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Excluded Classes of Claimants - 14134_320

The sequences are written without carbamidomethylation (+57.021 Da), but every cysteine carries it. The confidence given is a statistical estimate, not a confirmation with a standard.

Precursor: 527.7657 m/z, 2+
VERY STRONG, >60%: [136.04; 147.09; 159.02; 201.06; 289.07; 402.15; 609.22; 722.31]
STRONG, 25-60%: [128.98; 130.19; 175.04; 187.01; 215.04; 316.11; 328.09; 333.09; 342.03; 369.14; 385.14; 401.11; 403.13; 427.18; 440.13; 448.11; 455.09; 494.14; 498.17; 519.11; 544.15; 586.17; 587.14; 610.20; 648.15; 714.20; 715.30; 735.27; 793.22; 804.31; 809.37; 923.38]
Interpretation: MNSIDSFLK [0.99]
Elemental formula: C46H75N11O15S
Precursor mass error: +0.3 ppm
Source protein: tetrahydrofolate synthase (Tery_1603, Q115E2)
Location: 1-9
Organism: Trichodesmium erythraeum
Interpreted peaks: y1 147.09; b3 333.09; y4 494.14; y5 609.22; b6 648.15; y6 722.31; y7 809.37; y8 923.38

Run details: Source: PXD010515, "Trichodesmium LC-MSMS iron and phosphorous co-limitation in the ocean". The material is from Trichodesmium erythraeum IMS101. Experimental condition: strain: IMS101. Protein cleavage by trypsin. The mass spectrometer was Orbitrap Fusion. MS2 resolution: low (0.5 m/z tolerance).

Justice  will  represent  the  Department  of  the  Navy  in court,  naval  judge  advocates  assist  by  preparing litigation reports summarizing the pertinent facts in the case. EXAMPLES The following examples demonstrate the operation of  legal  principles  governing  FTCA  claims: 1. Facts.  YN3  Daytona,  the  command’s  duty driver, was on an authorized run in Pensacola, Florida, when he was involved in an auto accident with Mr. Lucky.  The  police  report  clearly  indicates  that  the accident was caused by YN3 Daytona’s negligent failure to stop at a red light and that there was nothing Mr. Lucky  could  have  done  to  avoid  the  collision.  Mr. Lucky has filed, within 2 years of the accident, an FTCA claim for $75,000 damage—including property damage to  his  automobile,  medical  expenses,  and  punitive damages.  Can  he  collect’? Solution. Yes (except for the punitive damages). The  accident  was  caused  by  the  negligence  of  a government  employee,  YN3  Daytona,  who  was  acting within the scope of his federal employment. None of the exclusions from liability apply. The claim does not arise out of an excluded governmental activity. It is not cognizable  under  any  other  claims  statute  and  the claimant  is  not  a  member  of  any  excluded  class  of claimants. Therefore, this claim is cognizable under the FTCA,  Punitive  damages  arc  excluded  from  FTCA compensation. Because the claim is for $75,000, it can be paid by a local adjudicating authority only if Mr. Lucky  is  willing  to  accept  $20,000  or  less  in  full settlement of his claim. Otherwise,  an  adjudicating authority in OJAG will approve his claim. 2. Facts. Mrs. Shimmy, the dependent wife of an active duty naval officer, underwent surgery at the Naval Hospital,  Portsmouth,  Virginia.  The  surgeon,  CDR Badknife,  negligently  severed  a  nerve  in  her  neck.  At first, Mrs. Shimmy was paralyzed from the neck down, but after 5 months’ treatment and rehabilitation at the Naval Hospital she regained complete use of her arms, legs, and trunk. She has lost 5 months’ wages from her civilian  job,  for  which  she  was  ineligible  for  state disability  compensation.  Also,  she  suffers  from  slight residual  neurological  damage  that  causes  her  shoulders to twitch involuntarily. This twitching is permanent. Mrs. Shimmy has presented an FTCA claim. Can she collect? Solution Yes (from the United States, but not from Dr. Badknife), The paralysis and lasting damage were caused by the negligent acts of CDR Badknife, a federal employee  acting  within  the  scope  of  his  employment. None of the three general types of exclusions from FTCA liability apply. The  Feres doctrine  does  not  apply to this claim because it involved personal injury to a military dependent not to active duty military personnel. Therefore, this claim is payable under the FTCA. The value of medical care and rehabilitation services Mrs. Shimmy received at the Naval Hospital will be deducted from   her   compensation;   however,   she   will   be compensated for all other nongovernmental medical services  as  well  as  for  the  pain  and  suffering  she endured, the wages she has lost already (and likely will lose  in  the  future),  and  the  permanent  nature  and disfigurement of her injury. No claim will lie against CDR  Badknife  individually. MILITARY CLAIMS ACT Like the FTCA, the Military Claims Act, 10 U.S.C. § 2733 (1982) (MCA), compensates for personal injury, death,  or  property  damage  caused  by  activities  of  the federal  government.    MCA claims are limited to two general types: (1) injury, death, or property damage caused  by  military  personnel  or  civilian  employees acting within the scope of their employment and (2) injury,  death,  or  property  damage  caused  by noncombatant  activities  of  a  peculiarly  military  nature. The  MCA  provides  compensation  for  certain  claims that  are  not  payable  under  the  FTCA.  First,  its application  is  worldwide. Also, the claimant has no right to sue the government if his or her MCA claim is denied by the adjudicating authority. Finally, unlike the FTCA  that  creates  statutory  rights  for  claimants,  the MCA is operative only “under such regulations as the Secretary of a military department may prescribe.” Each  service  Secretary  has  issued  regulations  stating under what circumstances claims will be paid by his or her department under the MCA. A claimant has no greater rights than what is prescribed by each service’s regulations. SCOPE OF LIABILITY The MCA is limited to two rather broad categories of  claims: those  arising  from  the  acts  of  military employees in the scope of their employment and those incident  to  noncombatant  activities  of  a  peculiarly military  nature. The Department of the Navy is liable under the MCA for injury, death, or property damage caused by its military members or civilian employees acting within 12-11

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